2.20
diverges. In this case, systems (2.2) and (2.3) (or, equivalently, systems (2.8) and (2.9)) become singular, and therefore *J*_{u}∝*J*_{ρ}. In short, *the Carnot efficiency is obtained if and only if the energy and particle currents are proportional*.

## 3. Increasing *ZT*: dynamical models

The purpose of the stylized nonlinear dynamical models discussed in this section is to unveil two microscopic mechanisms that can lead to high thermoelectric efficiencies: energy filtering in complex non-interacting molecules undergoing ergodic dynamics, and the emergence of a broad out-of-equilibrium modified Maxwell–Boltzmann distribution in a one-dimensional gas of interacting particles.

### (a) Non-interacting ergodic gas

Let us assume that both energy and charge are carried only by non-interacting particles, as in a dilute gas. Then the microscopic instantaneous currents per particle at position *x** and time *t* are
3.1
where *E* is the energy of the particle, *x* its position and *v*_{x} its velocity along the field. The condition of proportionality between energy and charge currents, *J*_{u}∝*J*_{ρ} (or, equivalently, the divergence of the condition number cond(**L**) in equation (2.20)), is satisfied when the variables *E* and *v*_{x} are *uncorrelated*:
3.2
Therefore, follows from the fact that the average particle’s energy 〈*E*〉 equals *J*_{u}/*J*_{ρ} and therefore does not depend on the generalized forces to which both *J*_{u} and *J*_{ρ} are proportional (see equations (2.2) and (2.3)). In the context of classical physics, this independence of 〈*E*〉 on generalized forces happens, for instance, in the limit of a large number of internal degrees of freedom, provided the dynamics is *ergodic*.

In order to illustrate this point, let us consider an ergodic gas of non-interacting, electrically neutral particles of mass *m* with *d*_{int} internal degrees of freedom (rotational or vibrational), enclosed in a *d*-dimensional container. To study the non-equilibrium state of such a dilute polyatomic gas, we consider a chaotic billiard channel (sketched in figure 1) connected through openings of size *λ* to two reservoirs of particles that are idealized as infinite chambers with the same polyatomic ideal gas at equilibrium density *ρ* and temperature *T*. From the reservoirs, particles are effused into the channel at a rate *γ* obtained by assuming that particle velocities in the reservoirs are distributed according to the Maxwell–Boltzmann distribution. We obtain (see [16,17])
3.3
(Note that we set the Boltzmann constant *k*_{B}=1.)

The particle injection rate *γ* is related to the value of the chemical potential *μ* at the reservoirs, which, for polyatomic molecules with a total of *D*=*d*+*d*_{int} degrees of freedom, reads
3.4
where *c*_{D} and are *D*-dependent constants.^{1} Furthermore, the rate at which energy is injected from the reservoirs is given by *ε*=*γ*〈*E*〉, where 〈*E*〉=*γT*(*D*+1)/2 denotes the mean energy of the injected particles.

Let *p*_{t}(*l*) be the transmission probability of the channel of length *l*. For a billiard system of non-interacting particles (thus neglecting the phonon transport), the density currents *J*_{ρ} and *J*_{u} assume a simple form: they are *p*_{t}(*l*) multiplied by the difference between the left and right corresponding injection rates, *γ* and *ε*, respectively; namely,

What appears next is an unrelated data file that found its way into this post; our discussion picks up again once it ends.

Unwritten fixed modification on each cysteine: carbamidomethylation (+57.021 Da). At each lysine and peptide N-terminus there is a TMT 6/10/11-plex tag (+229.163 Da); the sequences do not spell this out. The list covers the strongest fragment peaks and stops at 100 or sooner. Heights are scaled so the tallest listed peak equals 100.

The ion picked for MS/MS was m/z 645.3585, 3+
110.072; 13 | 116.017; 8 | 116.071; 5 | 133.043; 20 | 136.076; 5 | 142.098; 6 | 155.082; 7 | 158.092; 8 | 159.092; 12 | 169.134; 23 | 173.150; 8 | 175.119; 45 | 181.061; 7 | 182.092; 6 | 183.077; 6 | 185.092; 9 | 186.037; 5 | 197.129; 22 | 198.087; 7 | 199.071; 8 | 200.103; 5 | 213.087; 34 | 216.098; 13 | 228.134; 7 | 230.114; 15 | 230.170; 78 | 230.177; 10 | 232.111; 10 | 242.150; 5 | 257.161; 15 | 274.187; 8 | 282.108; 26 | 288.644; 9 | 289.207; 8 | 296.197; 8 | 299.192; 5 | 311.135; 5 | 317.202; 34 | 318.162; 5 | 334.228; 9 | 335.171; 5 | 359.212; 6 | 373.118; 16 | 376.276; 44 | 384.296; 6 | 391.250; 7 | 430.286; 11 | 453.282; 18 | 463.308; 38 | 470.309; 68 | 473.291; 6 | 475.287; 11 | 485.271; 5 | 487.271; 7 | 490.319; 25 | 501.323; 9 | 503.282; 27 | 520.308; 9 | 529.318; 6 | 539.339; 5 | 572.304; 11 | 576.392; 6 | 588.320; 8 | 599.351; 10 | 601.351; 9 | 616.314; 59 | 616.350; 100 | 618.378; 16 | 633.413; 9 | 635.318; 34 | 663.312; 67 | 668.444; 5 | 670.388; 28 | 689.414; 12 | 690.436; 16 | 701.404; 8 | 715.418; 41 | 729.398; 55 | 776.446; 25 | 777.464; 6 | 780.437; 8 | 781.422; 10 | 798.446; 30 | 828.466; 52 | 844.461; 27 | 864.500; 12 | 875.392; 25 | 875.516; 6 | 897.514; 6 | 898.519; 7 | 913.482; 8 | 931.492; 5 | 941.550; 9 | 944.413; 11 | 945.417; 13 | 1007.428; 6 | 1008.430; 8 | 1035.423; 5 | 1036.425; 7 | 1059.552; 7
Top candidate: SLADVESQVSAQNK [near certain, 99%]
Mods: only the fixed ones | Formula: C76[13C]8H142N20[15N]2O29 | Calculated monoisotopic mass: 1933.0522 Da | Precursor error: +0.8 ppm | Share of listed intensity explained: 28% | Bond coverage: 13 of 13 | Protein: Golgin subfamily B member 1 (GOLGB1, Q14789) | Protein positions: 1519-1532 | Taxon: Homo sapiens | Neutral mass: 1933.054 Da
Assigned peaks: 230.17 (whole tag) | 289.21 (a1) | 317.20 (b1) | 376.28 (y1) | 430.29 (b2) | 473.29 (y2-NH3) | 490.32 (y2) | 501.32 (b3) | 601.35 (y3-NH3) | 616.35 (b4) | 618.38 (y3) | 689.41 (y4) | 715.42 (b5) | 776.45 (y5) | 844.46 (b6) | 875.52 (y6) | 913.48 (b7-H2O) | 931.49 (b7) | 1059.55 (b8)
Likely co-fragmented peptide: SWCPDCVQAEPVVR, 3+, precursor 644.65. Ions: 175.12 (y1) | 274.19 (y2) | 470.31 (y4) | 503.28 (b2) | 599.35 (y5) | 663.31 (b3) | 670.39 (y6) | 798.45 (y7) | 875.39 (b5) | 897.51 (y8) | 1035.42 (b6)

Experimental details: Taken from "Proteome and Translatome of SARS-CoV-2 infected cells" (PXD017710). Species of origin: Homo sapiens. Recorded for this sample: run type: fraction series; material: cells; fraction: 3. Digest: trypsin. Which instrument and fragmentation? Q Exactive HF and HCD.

3.5
Using equation (3.4) to eliminate *γ* in favour of *μ*, we obtain
3.6
Taking total differentials of equations (3.6) in the variables 1/*T* and *μ*/*T*, and comparing the resulting expression with equations (2.2) and (2.3), we obtain exact microscopic expressions for the Onsager coefficients, namely
3.7

Note that, for a chaotic billiard channel with diffusive dynamics, the transmission probability decays as *p*_{t}(*l*)∝*l*^{−1} (see [18,19]), which means that all the elements of the Onsager matrix **L** become size-independent.

For large *D*, the condition number cond(**L**)∝*D*^{3}, thus implying a diverging *ZT*. With regard to the transport coefficients, *σ* is *D*-independent, *κ*∝*D* and *S*∝*D*, so that *ZT*∝*D*. Indeed, we obtain
3.8
where , with *c*^{*}_{V}=*D*/2 the dimensionless heat capacity at constant volume of the gas.

A numerical demonstration of equation (3.8) for a dynamical system has been presented by Casati *et al.* [8]. The model (figure 1) consists of composite particles with *d*_{int}≥1 internal degrees of freedom. Each ‘particle’ of mass *m* can be imagined as a stack of *d*_{int} small identical discs of mass *m*/*d*_{int}, rotating freely and independently at a constant angular velocity *ω*_{i}, *i*=1,…,*d*_{int}. The centre of mass of the particle moves with velocity ** v**=(

*v*

_{x},

*v*

_{y}). Such ‘molecules’ collide elastically with circular obstacles in a two-dimensional chaotic Lorentz-gas channel. At each collision of the particle with the boundary of the billiard (either one of the circular obstacles or the outer wall), an energy exchange among all the

*D*degrees of freedom occurs; see Casati

*et al.*[8] for a description of the collision rules and further details on the model. Numerical results (figure 2) confirm the theoretical prediction (equation (3.8)).

The simple mechanism for the growth of *ZT* with *d*_{int} is nicely illustrated in figure 3, which shows that the particle velocity *v*_{x} has a Maxwellian (Gaussian) distribution (inset), while the equilibrium distribution of the particle energy per degree of freedom, *E*_{D}, becomes more and more sharply peaked, and thus *decorrelated* from *v*_{x}, as *D* grows. Finally, we note that the model discussed in this section can be considered as a dynamical realization of the delta-like energy-filtering mechanism for increasing thermoelectric efficiency, pointed out by Mahan & Sofo [5], Humphrey *et al*. [6] and Humphrey & Linke [7].